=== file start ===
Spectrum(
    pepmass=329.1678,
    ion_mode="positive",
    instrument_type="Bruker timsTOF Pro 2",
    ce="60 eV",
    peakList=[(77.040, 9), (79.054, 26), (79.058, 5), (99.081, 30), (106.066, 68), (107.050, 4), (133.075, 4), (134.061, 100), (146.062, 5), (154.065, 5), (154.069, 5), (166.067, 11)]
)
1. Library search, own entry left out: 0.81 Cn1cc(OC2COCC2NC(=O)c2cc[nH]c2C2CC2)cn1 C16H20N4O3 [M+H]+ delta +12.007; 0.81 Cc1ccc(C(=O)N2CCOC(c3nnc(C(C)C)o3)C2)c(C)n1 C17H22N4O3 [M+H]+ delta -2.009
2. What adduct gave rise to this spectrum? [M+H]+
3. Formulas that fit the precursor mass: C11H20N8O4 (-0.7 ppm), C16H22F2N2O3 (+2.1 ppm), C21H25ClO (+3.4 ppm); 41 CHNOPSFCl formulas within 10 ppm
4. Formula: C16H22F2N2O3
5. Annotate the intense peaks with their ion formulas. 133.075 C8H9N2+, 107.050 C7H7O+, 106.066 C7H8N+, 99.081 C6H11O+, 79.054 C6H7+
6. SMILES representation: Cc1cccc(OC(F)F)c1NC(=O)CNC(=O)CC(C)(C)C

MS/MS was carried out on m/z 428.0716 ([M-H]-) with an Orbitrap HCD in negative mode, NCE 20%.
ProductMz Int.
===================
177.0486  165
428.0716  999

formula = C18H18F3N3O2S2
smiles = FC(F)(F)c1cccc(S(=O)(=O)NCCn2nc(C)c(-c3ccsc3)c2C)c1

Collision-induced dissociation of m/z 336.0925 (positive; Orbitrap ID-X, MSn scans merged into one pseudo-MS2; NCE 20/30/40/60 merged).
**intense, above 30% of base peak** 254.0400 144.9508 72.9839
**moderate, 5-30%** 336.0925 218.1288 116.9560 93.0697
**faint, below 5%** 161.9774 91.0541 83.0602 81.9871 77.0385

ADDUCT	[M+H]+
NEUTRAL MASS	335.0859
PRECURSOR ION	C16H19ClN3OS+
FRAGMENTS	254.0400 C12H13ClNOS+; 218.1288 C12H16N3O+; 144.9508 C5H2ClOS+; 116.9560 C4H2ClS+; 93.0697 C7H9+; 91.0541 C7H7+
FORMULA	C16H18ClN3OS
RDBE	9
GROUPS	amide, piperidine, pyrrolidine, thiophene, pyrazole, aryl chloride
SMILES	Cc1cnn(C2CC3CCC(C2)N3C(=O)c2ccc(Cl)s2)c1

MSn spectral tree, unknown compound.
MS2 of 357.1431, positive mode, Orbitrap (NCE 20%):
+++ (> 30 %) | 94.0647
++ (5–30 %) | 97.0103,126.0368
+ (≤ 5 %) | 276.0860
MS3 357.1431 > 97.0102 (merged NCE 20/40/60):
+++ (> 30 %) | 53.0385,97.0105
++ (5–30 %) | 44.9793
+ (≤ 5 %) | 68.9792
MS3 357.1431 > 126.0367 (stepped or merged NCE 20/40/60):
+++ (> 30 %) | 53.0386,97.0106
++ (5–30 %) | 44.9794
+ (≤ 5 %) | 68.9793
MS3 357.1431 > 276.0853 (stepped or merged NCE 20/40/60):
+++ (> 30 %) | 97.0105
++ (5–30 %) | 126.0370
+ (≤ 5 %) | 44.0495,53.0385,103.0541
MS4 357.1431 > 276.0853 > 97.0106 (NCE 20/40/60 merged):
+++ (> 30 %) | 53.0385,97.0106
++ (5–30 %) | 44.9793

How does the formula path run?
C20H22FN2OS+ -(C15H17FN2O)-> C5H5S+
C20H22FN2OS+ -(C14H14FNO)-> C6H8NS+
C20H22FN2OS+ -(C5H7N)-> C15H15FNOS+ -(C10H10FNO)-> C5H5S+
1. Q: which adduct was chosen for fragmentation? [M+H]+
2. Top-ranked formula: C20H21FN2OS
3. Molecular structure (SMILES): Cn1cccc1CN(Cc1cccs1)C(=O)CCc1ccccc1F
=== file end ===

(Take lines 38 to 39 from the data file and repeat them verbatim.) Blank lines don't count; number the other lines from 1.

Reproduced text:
MS3 357.1431 > 97.0102 (merged NCE 20/40/60):
+++ (> 30 %) | 53.0385,97.0105